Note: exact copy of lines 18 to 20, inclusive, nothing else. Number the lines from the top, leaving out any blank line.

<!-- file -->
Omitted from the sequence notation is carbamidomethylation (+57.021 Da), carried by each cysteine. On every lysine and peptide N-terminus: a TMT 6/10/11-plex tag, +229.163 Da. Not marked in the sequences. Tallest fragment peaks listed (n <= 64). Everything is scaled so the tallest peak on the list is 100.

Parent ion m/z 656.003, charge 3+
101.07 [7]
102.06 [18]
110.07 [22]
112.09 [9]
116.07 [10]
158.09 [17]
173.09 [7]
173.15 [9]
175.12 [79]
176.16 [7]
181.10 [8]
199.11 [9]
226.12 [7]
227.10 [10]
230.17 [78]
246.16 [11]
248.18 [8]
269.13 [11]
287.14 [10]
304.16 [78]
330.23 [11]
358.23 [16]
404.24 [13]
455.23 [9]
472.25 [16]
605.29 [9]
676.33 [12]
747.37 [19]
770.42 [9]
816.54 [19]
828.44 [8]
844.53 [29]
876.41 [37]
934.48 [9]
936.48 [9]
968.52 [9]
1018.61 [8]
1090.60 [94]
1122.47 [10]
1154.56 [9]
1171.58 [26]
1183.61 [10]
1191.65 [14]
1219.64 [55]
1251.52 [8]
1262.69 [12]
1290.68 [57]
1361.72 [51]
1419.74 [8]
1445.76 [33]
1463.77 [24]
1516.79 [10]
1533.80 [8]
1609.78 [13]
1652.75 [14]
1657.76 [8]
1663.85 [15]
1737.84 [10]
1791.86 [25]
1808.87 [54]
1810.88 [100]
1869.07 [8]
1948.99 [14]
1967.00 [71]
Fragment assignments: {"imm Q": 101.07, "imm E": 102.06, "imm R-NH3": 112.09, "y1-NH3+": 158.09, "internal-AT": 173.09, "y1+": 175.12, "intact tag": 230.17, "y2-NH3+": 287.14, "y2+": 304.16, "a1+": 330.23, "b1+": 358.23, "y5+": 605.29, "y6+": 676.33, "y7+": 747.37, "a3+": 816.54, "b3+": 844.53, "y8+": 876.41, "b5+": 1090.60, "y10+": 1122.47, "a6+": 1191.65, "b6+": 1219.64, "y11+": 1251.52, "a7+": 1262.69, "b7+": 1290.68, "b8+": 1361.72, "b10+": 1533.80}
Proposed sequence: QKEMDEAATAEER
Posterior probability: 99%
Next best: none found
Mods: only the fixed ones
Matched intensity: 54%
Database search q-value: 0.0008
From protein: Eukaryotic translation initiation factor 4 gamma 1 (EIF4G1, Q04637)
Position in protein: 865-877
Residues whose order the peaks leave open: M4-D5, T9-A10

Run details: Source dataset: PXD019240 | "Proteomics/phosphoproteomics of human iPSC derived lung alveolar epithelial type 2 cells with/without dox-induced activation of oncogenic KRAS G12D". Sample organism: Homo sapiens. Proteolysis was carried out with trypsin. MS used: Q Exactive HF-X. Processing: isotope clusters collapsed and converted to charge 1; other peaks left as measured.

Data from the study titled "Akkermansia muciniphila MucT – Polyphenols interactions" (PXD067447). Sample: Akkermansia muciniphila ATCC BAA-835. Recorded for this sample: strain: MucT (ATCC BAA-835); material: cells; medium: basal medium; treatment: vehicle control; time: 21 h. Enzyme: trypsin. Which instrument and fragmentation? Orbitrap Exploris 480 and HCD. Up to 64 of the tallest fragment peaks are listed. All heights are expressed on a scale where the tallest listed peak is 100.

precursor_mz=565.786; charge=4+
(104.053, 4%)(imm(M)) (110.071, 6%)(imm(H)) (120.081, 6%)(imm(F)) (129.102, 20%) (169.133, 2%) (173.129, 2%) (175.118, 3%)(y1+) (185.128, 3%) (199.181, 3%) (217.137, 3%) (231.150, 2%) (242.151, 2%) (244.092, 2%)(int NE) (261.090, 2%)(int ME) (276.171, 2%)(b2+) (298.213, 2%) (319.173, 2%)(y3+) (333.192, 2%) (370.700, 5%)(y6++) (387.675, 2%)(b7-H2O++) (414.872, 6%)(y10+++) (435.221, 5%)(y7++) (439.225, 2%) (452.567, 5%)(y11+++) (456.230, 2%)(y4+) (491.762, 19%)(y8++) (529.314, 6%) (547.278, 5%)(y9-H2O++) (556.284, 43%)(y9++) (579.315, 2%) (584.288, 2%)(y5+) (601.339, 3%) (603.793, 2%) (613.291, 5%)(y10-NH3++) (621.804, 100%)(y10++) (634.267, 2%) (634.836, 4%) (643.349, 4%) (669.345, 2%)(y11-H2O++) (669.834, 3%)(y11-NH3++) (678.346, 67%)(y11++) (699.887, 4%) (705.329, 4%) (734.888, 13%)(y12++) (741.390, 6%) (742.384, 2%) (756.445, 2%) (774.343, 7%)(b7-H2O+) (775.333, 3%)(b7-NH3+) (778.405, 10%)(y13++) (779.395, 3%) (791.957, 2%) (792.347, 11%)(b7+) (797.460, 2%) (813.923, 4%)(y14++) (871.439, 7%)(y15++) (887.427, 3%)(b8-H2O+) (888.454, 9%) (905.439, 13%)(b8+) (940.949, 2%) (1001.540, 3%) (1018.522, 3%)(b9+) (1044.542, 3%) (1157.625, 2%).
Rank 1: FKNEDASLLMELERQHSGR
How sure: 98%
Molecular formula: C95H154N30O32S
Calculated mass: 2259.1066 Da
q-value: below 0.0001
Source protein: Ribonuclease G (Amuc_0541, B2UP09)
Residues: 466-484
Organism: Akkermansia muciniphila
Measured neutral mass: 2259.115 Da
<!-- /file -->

246.16 [11]
248.18 [8]
269.13 [11]